> | On 14/11/13 04:40 -0800, Morgan Fainberg wrote:
> | >On Wed, Nov 13, 2013 at 10:40 AM, Tim Hinrichs
> | ><thinrichs at vmware.com> wrote:
> | >> We're just getting started with Congress and understanding how it
> | >> will integrate with the OS ecosystem, but here's our current
> | >> thinking about how Congress relates to Oslo's policy engine and
> | >> to Keystone. Comments and suggestions are welcome.
> | >>
> | >>
> | >> Congress and Oslo
> | >> --------------------
> | >> Three dimensions for comparison: policy language, data sources,
> | >> and policy engine.
> | >>
> | >> We've always planned to make Congress compatible with existing
> | >> policy languages like the one in oslo. The plan is to build a
> | >> front-end for a number of policy languages/formats, e.g.
> | >> oslo-policy language, XACML, JSON, YAML, SQL, etc. The idea
> | >> being that the syntax/language you use is irrelevant as long as
> | >> it can be mapped into Congress's native policy language. As of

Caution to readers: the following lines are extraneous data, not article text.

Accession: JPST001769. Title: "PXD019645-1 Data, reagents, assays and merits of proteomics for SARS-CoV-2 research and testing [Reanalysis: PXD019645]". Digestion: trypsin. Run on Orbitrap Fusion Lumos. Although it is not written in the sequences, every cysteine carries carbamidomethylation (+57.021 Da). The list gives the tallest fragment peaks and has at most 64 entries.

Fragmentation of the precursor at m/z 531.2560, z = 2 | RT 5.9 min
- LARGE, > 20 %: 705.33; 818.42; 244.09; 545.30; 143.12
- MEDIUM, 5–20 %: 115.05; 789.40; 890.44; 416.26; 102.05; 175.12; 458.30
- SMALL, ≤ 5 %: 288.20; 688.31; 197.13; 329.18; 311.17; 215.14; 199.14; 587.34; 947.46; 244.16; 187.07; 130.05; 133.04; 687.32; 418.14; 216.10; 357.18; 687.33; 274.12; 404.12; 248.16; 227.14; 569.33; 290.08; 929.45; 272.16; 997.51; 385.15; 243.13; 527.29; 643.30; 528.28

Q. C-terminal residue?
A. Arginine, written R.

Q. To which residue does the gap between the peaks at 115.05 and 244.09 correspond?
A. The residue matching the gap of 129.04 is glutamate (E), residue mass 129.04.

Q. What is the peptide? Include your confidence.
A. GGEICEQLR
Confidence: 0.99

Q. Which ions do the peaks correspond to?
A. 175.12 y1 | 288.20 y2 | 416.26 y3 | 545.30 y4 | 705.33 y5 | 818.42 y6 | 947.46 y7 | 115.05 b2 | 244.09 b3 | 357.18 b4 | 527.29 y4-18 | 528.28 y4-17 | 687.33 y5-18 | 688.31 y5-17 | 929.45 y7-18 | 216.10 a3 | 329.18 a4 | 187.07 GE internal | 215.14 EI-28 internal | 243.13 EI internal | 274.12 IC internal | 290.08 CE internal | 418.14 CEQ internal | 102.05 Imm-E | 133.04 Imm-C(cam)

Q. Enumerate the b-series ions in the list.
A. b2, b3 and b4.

> | >> now, Congress is using Datalog, which is a variant of SQL and is
> | >> at least as expressive as all of the policy languages we've run
> | >> across in the cloud domain, including the oslo-policy language.
> | >>
> | >> In terms of the data sources you can reference in the policy,
> | >> Congress is designed to enable policies that reference arbitrary
> | >> data sources in the cloud. For example, we could write a Nova
> | >> authorization policy that permits a new VM to be created if that
> | >> VM is connected to a network owned by a tenant (info stored in
> | >> Neutron) where the VM owner (info in the request) is in the same
> | >> group as the network owner (info stored in Keystone/LDAP).
> | >> Oslo's handles some of these data sources with its terminal
> | >> rules, but it's not involved in data integration to the same